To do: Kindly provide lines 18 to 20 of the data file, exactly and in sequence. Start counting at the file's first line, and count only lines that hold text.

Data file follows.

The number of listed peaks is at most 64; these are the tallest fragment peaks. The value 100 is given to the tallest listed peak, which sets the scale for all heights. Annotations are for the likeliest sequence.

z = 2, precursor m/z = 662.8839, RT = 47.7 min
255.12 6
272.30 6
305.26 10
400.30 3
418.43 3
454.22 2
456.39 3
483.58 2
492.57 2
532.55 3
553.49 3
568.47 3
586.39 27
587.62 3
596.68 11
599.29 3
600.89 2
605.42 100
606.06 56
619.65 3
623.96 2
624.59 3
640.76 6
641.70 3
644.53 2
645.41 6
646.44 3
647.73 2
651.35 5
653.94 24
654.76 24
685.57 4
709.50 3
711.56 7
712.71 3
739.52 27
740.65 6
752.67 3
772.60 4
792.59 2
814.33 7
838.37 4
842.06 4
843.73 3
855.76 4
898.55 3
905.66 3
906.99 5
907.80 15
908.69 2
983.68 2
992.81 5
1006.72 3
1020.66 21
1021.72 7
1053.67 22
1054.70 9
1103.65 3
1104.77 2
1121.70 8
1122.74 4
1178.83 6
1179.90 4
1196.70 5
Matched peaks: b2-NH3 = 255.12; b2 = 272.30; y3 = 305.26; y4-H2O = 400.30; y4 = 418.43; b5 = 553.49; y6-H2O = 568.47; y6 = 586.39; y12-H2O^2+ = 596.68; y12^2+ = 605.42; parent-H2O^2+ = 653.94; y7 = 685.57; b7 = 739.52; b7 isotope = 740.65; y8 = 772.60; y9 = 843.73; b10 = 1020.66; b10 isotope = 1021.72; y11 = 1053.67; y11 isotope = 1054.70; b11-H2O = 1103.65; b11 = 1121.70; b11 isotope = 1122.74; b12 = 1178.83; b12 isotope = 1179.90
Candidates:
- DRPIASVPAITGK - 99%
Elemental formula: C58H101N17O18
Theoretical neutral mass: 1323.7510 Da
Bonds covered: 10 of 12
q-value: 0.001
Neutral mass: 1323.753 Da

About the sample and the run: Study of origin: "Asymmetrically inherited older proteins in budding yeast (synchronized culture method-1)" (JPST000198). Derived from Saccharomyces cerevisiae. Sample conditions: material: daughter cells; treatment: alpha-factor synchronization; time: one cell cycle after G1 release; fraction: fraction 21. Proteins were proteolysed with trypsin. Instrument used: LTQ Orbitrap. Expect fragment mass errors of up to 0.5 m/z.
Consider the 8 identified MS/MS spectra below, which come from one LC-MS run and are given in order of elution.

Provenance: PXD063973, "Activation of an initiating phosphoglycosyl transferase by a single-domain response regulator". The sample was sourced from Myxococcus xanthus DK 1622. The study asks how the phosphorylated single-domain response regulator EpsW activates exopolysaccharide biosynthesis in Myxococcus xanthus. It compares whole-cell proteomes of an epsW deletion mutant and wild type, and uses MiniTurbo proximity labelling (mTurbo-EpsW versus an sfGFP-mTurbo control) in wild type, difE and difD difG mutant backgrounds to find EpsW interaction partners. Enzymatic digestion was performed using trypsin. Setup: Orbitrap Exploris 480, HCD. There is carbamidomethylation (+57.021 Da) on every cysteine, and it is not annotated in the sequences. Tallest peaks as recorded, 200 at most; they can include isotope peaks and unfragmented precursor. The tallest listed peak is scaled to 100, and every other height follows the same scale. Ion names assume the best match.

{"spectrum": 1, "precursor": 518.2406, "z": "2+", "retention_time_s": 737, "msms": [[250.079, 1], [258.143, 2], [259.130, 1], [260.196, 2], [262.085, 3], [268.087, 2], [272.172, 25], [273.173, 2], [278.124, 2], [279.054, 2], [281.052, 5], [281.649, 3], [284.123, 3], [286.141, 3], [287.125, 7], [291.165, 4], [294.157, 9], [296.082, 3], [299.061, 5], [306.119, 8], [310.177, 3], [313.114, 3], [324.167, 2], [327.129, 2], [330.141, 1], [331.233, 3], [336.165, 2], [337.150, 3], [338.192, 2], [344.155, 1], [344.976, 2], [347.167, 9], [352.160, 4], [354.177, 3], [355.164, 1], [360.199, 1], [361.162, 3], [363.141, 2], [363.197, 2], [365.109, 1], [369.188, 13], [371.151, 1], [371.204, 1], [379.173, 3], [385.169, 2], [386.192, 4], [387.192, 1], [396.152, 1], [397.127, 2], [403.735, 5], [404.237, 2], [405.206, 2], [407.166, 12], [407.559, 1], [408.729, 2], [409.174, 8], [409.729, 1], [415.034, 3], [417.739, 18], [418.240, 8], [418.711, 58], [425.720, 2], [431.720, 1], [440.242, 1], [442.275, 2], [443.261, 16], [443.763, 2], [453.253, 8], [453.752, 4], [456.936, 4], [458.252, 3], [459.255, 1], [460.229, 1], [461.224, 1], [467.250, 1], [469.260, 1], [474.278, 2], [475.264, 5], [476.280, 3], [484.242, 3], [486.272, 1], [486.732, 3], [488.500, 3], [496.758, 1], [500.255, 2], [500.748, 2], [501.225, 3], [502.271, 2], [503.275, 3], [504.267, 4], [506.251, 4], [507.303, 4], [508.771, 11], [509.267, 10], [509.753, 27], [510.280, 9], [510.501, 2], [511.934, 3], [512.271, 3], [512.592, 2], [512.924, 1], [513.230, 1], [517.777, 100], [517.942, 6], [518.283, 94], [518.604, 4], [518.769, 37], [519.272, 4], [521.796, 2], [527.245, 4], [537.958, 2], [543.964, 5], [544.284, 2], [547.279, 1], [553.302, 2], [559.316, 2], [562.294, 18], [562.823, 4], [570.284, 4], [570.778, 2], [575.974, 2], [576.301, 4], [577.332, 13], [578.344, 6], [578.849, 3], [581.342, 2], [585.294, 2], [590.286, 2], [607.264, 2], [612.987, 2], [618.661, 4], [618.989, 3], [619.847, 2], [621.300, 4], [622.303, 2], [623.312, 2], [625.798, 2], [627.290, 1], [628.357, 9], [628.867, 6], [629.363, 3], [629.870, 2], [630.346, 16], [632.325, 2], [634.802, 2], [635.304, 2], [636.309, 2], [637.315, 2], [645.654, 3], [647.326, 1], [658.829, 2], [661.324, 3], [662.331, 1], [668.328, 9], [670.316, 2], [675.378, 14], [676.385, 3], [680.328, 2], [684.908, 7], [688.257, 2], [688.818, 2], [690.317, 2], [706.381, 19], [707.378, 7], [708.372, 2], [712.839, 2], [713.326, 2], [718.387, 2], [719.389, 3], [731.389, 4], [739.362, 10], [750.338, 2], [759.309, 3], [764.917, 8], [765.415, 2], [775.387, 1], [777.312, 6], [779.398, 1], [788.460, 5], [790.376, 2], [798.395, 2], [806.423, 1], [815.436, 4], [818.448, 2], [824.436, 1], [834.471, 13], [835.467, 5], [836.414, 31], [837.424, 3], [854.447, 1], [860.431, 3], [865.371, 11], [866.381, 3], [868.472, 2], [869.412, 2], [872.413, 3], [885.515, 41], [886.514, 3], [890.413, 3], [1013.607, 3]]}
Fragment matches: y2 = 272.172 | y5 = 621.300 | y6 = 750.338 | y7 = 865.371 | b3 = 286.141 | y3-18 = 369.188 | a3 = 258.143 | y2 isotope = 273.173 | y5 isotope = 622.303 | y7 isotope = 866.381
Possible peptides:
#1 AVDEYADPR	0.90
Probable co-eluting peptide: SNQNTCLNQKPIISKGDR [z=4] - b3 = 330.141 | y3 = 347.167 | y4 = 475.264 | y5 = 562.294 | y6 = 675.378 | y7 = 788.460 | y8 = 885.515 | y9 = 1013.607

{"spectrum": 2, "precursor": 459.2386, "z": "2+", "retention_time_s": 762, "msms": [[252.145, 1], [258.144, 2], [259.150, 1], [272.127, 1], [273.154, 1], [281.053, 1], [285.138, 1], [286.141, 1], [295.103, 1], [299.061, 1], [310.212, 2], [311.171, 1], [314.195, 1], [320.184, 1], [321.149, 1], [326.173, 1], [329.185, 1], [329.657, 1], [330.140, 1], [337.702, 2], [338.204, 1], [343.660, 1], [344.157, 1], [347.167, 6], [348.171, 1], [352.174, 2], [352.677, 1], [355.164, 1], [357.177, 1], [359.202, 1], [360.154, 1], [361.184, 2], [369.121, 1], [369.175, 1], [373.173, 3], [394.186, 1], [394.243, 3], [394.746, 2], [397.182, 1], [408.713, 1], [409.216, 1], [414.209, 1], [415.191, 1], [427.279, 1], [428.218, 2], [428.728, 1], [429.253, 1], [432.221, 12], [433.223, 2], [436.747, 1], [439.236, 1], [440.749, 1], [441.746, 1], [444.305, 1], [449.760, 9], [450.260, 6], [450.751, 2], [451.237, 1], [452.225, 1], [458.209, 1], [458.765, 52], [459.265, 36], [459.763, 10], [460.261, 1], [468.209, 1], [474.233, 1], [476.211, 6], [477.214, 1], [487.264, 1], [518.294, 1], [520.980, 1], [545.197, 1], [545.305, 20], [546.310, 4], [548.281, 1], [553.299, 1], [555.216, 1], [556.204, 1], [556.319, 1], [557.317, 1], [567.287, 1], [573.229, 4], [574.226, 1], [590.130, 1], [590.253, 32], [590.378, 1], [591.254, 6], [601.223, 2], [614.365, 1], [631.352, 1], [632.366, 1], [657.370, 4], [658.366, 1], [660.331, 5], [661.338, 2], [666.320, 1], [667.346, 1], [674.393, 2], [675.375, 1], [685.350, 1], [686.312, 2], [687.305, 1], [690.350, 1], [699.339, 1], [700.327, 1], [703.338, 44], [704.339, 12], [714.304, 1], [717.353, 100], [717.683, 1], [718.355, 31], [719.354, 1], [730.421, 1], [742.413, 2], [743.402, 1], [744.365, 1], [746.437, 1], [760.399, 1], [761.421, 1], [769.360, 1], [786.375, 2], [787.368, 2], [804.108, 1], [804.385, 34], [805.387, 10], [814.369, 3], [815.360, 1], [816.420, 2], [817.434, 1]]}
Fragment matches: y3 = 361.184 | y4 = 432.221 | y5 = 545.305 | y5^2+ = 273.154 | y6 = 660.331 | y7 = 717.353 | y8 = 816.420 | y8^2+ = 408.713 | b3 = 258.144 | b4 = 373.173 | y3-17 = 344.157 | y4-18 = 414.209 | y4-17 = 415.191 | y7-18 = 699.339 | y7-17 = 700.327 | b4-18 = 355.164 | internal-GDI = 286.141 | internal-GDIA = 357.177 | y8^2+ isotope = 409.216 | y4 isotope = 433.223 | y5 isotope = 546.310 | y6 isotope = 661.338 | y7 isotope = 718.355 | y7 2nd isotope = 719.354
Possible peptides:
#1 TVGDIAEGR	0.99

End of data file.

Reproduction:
599.29 3
600.89 2
605.42 100